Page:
1. Is the business scalable?
The speed and cost at which a business can scale down and scale up is important. The ones that can do this relatively easily and without a lot of cost will recover faster, he says. For example, oil sands operations have to spend a lot of money to slow down their business and pay a lot to ramp it back up again, while service businesses can usually come back to full capacity quickly and cost-efficiently, he says. “This is important because if it costs money to shut down and start back up, then that’s negative for cash flow and they’re not going to get that money back,” he says.
2. What are its fixed costs?
Naturally, in an environment like this, the less money a company can spend per month, the better. If its fixed costs are low—the includes rent, interest, salaries for staff it needs to keep on and more—then it may be able to keep its doors open longer than companies with high fixed costs. One key figure to determine is how fast a company might burn through its cash. While a lot of people still think the economy could bounce back quickly, more are saying it will take a lot longer for businesses to get back to normal. If that’s the case, does it have enough money to survive for what could be months or even years?
3. What is management’s recovery plan?
Owning a company with a good management team is always important, but it’s especially critical today. La Bell will be paying careful attention to a company’s reopening plans. Executives don’t have to have everything figured out yet, but they should be outlining at least some ideas as to how they’ll get their company back online. Plans should include details on how a company might open stores or plants or how it intends to deal with new product launches. But it must also consider how it will bring its people back to work. For instance, Apple CEO Tim Cook told staff on Thursday it will likely institute temperature checks and social distancing measures for when they return to work. It’s that sort of thing La Bell wants to see. “HR will need a lot more attention than it typically gets on conference calls,” he says. “How people are bringing people back to work, and how they’re going to protect them, is a big deal right now.”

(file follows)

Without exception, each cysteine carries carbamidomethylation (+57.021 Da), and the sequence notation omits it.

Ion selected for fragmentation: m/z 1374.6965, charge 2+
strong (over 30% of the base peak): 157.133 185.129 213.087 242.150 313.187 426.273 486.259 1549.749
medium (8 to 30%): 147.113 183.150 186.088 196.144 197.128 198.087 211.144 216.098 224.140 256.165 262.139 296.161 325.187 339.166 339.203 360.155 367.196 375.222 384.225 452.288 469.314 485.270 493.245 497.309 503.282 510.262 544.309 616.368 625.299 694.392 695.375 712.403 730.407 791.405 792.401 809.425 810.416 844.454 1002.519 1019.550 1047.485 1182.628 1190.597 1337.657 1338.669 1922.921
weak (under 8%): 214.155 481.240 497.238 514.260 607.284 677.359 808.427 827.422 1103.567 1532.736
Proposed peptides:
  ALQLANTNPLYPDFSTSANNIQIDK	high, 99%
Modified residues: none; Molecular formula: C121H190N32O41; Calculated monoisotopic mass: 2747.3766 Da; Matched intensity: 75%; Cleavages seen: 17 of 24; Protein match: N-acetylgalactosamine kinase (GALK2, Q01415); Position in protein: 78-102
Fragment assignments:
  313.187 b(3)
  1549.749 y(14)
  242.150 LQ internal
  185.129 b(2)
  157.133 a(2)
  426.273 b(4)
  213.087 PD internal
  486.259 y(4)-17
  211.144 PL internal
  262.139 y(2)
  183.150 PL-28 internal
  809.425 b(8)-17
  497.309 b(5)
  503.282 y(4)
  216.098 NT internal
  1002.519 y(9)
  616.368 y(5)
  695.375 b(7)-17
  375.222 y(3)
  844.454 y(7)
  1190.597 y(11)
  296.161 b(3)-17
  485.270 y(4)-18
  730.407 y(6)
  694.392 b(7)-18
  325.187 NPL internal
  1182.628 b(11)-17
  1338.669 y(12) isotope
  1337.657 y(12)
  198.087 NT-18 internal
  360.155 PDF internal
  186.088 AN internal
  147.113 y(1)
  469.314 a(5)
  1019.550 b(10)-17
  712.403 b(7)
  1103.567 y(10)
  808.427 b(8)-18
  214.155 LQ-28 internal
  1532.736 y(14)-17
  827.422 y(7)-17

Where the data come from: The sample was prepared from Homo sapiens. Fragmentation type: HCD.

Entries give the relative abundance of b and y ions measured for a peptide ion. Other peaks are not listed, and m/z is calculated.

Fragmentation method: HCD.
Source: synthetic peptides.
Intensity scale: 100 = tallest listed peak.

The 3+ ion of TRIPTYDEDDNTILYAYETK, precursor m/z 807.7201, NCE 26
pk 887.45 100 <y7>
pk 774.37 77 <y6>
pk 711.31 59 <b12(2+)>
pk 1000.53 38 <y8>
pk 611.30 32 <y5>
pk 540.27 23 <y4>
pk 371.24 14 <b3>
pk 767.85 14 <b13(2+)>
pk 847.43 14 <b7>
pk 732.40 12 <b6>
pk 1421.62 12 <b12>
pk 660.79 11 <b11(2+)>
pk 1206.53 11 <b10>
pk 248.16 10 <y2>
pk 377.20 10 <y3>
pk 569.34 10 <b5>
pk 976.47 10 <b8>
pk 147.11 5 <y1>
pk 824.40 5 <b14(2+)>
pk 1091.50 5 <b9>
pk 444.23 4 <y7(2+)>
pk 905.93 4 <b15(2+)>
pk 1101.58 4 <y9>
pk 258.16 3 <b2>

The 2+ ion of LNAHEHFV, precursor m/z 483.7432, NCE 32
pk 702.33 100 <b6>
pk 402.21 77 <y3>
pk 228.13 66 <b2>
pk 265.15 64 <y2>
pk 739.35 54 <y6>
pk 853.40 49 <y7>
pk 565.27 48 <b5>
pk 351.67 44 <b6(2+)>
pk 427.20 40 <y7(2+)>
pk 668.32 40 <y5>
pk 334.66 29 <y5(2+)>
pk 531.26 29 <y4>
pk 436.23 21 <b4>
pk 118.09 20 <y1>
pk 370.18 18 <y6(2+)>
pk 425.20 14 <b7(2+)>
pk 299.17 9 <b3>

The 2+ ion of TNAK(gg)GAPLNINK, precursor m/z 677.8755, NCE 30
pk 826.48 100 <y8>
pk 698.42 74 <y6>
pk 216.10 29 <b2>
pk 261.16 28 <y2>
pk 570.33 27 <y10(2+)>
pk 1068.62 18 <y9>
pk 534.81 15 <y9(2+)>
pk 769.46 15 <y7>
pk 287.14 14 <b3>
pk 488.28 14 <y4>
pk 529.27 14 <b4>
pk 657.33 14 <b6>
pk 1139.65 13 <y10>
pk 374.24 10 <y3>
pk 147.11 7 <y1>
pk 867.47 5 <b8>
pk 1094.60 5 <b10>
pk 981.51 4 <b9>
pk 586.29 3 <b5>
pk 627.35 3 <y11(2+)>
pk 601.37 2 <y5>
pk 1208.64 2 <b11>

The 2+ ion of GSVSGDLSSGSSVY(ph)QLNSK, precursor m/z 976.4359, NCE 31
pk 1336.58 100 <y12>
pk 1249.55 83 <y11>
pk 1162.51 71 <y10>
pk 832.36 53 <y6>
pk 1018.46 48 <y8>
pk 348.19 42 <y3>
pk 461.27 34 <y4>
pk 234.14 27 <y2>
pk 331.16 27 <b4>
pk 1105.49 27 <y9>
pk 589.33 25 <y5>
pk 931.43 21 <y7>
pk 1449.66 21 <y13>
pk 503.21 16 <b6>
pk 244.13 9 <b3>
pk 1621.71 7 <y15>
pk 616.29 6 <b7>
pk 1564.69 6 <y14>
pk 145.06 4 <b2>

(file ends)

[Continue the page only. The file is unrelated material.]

4. How disrupted is the supply chain?
Even if a company has a good plan in place, if its supply chain is disrupted, then it won’t be able to stock its shelves or get products made. With the pandemic affecting every country around the world, how global a company’s supply chain may be is of particular interest to investors today. “One small issue can prevent a company from finishing off a product,” he says. He’s heard of an apparel company that can’t get the logo patches it sews on its jackets from its supplier overseas and that’s holding up entire production lines. Companies must have contingency plans, he says. “I expect more people to be asking questions about that,” he says. “The more complicated the product, the more complicated the supply chain.”
5. How is the company selling?
It’s also important to determine how much of a business’ sales will be impacted by COVID and if it’s doing anything to counter that problem. If a business generates most of its revenues in malls, it’s likely that company is going to struggle for some time—though maybe it’s found a novel way to continue selling, such as improving its online sales interface or offering drive-through pick-up. Also look at how reliant a business is on global sales. It’s possible that companies with exposure in China, which is starting to reopen its economy, may recover faster than those with stores only domestically. “This is interesting because it’s going to be a staggered reopening of economies, depending on what country was hit first,” he says. “The hardest hit in Europe may open up sooner than the U.S.”
Do your own homework
It’s important to listen to what company CEOs are saying about their business and their industries, but finding out how efficiently a company can, say, scale up or down, will take some work. La Bell suggests looking at how a company fared during past crises. Was it able to reduce its costs and ramp business back up quickly? How did pivot in a time of crises or find new sales opportunities?
No matter what happens this earnings season, if you are in a position to buy, it’s still important to buy good companies with strong management teams and ones that can manage through this downturn, says La Bell. “The biggest thing you should be worried about is damage that could be done between now and a full recovery,” he says. “At this time, it’s the well-run companies that will come through.”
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